If we permit our spiritual vision to expand from our self-centered narrowness, we will see all this in the Church’s mysteries—in the signs, in the symbols, and most importantly, in the sacraments. And we will then learn from the sacraments to love what God loves, and in doing so, come to appreciate how Christ comes to us right now in mystery.

The third coming of Christ is in glory, and the Lord Jesus himself gives testimony to this revelation in his Gospel.

Christ speaks of his revelation as the “Son of Man,” and by this is meant that he comes into this world to set a creation compromised by the powers of sin, death, and the devil right, and this righting of a world gone wrong will shake the foundations of the world.

This revelation of Christ in glory is anticipated in how so often our encounter with Christ shakes, indeed overturns, the foundations of our own lives, compelling us to a decision, insisting that we change.

The offer of a relationship with Jesus Christ is not an offer of affirmation of our status quo. God in Christ does not affirm us as we are, but offers us a new way of life, a way of life that radically reorients our sense of who we are and what we are supposed to do. A relationship with Jesus Christ is a crucible in which the power of sin and the devil is exorcised from us, cast out; we are set free for mission, a mission that will most often take us where we would not have chosen to go.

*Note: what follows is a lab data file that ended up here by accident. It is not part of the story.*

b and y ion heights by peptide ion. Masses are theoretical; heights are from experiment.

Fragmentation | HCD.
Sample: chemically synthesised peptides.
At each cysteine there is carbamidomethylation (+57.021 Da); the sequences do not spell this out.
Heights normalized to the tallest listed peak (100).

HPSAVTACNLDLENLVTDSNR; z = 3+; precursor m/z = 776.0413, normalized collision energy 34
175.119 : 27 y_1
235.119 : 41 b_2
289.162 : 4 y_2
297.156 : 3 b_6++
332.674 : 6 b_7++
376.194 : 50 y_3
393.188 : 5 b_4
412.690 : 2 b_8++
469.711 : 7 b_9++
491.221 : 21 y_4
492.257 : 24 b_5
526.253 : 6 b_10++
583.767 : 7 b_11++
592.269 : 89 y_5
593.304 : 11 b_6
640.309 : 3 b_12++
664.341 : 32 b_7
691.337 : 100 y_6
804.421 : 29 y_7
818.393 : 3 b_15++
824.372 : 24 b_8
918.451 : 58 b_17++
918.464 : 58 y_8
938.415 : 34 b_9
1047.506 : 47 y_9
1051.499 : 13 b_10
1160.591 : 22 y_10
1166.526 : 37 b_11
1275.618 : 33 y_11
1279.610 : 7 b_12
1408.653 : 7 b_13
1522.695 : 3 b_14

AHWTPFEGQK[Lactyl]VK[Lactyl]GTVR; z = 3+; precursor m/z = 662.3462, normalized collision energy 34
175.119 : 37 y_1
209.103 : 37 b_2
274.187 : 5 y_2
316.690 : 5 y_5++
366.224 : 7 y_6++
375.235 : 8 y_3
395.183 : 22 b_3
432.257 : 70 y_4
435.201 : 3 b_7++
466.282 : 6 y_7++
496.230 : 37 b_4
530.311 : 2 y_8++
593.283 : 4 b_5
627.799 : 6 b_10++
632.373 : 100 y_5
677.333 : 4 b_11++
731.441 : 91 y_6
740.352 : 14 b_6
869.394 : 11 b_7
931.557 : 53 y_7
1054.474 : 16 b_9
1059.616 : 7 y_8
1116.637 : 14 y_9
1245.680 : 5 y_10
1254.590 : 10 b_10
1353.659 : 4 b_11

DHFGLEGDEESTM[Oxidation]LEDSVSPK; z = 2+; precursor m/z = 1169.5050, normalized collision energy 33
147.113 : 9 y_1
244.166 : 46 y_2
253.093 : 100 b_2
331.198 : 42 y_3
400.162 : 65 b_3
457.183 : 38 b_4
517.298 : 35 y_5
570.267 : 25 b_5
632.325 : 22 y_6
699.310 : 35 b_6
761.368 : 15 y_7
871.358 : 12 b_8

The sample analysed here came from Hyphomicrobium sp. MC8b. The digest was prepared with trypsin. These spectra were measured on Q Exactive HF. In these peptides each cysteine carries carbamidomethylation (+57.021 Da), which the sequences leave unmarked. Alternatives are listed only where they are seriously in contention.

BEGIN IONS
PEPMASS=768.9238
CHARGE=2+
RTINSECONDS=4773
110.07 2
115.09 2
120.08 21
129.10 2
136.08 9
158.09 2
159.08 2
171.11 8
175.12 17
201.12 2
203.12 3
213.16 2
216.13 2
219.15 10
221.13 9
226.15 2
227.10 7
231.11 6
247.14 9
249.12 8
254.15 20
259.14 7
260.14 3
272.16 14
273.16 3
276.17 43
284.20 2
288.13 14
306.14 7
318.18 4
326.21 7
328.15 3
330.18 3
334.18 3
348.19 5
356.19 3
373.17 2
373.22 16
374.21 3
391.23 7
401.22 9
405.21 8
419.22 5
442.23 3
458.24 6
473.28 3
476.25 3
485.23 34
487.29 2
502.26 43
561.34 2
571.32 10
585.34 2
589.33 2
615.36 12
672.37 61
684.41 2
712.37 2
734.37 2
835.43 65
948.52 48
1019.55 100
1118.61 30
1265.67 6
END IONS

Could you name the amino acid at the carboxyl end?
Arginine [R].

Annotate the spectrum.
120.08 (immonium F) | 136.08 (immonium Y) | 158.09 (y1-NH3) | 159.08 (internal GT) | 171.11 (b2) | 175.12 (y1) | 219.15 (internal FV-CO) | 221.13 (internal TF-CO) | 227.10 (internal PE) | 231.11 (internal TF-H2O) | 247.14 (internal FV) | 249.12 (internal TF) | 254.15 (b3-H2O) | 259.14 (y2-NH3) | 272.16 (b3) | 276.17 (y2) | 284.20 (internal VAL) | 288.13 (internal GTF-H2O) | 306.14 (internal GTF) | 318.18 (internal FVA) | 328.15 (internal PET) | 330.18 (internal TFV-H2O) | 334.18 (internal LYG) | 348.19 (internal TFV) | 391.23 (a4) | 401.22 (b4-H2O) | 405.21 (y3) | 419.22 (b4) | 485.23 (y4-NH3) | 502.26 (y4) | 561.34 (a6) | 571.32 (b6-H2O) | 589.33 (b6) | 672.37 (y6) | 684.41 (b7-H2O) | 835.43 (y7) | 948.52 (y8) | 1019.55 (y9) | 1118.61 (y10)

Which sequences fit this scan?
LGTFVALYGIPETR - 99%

In all this, Christ comes to us in his glory.

But we must also remember that the coming of Christ in glory is also where all creation is headed. God in Christ promises his return, and God in Christ keeps his promises. In the past, God in Christ came into this world as a man, being born into this world as one like us. And now he is with us still, in the Church; in mystery and in sacrament, he continues to influence and remake the world. But Christ’s coming in history and mystery anticipates his coming in glory—a real event in space and in time, where he will raise up a fallen world and offer to a world, at its end, a new beginning.

In these days of Advent, let us mark and remember well the coming of Christ: in history, in mystery, and in glory.

This article was first published on December 10, 2018 on Evangelization & Culture Online.